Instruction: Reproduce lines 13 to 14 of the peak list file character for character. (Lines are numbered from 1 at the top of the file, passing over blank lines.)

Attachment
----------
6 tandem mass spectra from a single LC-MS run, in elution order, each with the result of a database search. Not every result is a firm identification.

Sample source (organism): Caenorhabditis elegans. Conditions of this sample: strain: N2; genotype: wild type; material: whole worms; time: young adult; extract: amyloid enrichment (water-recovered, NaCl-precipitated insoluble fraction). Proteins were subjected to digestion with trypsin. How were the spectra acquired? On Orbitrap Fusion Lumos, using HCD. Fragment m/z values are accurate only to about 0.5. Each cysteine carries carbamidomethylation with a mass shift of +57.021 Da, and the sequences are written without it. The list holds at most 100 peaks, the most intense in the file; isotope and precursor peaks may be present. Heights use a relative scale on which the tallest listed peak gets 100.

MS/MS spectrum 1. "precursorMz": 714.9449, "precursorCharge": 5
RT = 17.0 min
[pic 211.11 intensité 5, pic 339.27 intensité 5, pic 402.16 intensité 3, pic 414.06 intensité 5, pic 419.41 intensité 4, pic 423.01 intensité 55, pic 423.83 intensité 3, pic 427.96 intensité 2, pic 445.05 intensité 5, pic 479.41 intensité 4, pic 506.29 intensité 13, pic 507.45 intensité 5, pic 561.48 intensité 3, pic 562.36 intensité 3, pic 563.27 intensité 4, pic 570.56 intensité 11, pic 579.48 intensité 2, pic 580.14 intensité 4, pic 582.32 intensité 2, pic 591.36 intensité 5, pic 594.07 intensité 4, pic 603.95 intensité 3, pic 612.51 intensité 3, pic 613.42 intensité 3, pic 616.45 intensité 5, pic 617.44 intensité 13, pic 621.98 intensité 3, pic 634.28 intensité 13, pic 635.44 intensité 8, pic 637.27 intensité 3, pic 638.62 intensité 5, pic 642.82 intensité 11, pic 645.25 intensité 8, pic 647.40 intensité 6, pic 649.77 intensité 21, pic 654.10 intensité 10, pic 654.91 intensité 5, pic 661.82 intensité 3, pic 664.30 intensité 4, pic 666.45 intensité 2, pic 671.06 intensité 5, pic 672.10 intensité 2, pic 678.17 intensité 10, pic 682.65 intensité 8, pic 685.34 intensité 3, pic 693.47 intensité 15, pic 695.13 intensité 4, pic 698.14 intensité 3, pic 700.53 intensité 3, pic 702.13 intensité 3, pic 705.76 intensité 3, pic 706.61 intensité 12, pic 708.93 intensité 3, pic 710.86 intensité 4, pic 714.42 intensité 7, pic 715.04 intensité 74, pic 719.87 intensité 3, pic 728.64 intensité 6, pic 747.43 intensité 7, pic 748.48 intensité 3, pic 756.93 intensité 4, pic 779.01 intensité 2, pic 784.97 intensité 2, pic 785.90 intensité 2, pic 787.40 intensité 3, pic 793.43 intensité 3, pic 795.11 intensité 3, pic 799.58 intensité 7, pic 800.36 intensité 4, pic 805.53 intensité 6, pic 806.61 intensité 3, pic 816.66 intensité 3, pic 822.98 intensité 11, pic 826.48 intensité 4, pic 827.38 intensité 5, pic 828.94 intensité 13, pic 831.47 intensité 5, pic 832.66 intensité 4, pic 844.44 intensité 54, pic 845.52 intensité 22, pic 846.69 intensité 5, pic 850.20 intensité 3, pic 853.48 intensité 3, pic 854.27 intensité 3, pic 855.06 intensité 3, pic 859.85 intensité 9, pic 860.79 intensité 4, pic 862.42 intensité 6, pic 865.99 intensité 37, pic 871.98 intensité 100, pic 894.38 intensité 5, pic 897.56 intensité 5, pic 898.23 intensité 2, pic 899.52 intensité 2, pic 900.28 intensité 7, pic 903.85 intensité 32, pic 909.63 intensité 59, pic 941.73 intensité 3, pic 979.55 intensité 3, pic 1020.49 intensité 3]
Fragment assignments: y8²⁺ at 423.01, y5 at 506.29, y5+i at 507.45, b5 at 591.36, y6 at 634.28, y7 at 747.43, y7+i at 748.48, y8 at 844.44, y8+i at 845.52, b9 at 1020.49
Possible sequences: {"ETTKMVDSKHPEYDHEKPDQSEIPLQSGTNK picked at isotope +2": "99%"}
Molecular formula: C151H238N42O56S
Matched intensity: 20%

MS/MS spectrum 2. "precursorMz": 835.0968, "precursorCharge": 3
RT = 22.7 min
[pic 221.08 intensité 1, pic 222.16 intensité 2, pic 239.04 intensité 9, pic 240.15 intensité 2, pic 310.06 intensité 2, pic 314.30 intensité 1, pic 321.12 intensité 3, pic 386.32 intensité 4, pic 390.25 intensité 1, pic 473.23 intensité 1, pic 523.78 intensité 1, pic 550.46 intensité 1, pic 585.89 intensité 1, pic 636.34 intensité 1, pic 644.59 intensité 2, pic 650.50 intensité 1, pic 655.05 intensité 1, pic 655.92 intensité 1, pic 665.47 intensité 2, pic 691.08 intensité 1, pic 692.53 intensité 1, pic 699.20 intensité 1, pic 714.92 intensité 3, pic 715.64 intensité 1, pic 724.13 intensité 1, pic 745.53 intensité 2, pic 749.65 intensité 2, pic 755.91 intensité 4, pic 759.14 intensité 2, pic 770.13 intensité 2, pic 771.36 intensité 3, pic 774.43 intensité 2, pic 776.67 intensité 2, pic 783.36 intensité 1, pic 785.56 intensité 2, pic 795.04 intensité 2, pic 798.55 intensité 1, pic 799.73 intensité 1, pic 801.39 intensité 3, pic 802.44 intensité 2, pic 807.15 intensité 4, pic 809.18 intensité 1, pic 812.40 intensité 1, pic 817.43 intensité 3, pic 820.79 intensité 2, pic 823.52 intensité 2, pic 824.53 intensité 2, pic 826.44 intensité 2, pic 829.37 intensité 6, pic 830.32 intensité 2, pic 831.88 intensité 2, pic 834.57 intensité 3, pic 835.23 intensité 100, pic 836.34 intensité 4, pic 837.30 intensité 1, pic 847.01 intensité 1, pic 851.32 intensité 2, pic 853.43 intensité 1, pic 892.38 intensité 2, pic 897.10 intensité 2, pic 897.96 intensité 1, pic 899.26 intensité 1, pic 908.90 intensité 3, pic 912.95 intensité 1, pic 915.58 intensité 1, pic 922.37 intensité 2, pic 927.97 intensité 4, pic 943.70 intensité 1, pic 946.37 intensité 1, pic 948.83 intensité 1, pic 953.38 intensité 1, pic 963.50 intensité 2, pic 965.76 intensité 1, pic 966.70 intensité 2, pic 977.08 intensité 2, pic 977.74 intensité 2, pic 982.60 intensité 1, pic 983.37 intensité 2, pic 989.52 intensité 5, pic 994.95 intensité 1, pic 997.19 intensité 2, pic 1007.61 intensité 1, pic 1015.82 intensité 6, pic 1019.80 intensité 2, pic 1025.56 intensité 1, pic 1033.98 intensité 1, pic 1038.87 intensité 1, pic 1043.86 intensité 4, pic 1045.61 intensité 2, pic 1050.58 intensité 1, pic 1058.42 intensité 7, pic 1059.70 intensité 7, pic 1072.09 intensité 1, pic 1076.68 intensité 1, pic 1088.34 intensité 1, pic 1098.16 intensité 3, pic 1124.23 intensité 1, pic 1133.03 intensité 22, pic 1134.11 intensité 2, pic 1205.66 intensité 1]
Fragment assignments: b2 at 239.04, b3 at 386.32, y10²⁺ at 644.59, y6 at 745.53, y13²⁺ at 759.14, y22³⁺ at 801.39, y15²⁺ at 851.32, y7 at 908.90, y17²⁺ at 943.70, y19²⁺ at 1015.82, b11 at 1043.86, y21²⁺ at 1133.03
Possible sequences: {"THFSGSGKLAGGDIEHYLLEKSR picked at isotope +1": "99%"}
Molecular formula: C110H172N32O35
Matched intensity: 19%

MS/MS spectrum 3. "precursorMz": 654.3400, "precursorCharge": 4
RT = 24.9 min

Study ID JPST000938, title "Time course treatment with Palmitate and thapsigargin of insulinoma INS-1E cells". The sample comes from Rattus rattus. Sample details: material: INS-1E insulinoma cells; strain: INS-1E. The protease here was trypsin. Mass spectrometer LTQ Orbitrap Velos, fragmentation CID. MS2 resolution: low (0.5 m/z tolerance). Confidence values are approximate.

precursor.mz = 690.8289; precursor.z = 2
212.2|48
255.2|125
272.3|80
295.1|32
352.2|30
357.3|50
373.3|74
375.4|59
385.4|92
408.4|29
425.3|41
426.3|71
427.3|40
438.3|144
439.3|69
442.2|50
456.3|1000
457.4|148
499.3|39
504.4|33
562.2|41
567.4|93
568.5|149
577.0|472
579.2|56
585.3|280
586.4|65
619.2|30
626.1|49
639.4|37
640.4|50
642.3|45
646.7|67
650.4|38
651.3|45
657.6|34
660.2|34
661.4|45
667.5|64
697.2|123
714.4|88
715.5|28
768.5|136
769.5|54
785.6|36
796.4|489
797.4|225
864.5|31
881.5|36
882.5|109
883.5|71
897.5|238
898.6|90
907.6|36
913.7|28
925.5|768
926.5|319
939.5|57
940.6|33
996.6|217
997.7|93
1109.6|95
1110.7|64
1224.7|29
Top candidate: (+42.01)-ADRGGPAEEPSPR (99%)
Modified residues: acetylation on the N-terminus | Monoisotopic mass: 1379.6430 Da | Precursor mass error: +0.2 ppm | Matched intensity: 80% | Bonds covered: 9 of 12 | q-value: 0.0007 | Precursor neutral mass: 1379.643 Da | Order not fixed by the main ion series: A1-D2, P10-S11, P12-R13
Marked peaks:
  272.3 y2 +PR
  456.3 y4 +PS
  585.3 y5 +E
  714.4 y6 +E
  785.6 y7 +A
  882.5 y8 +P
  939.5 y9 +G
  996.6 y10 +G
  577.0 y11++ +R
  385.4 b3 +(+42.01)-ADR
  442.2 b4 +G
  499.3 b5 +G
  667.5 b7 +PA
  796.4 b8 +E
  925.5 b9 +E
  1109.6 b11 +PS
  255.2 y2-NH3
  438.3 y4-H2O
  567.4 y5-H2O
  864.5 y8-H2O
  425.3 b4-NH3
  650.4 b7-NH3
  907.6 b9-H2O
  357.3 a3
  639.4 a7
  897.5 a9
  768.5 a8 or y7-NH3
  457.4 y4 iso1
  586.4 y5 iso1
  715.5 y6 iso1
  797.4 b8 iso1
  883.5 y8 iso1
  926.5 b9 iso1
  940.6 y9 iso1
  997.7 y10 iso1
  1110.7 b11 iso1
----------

Fragment assignments: b2 at 239.04, b3 at 386.32, y10²⁺ at 644.59, y6 at 745.53, y13²⁺ at 759.14, y22³⁺ at 801.39, y15²⁺ at 851.32, y7 at 908.90, y17²⁺ at 943.70, y19²⁺ at 1015.82, b11 at 1043.86, y21²⁺ at 1133.03
Possible sequences: {"THFSGSGKLAGGDIEHYLLEKSR picked at isotope +1": "99%"}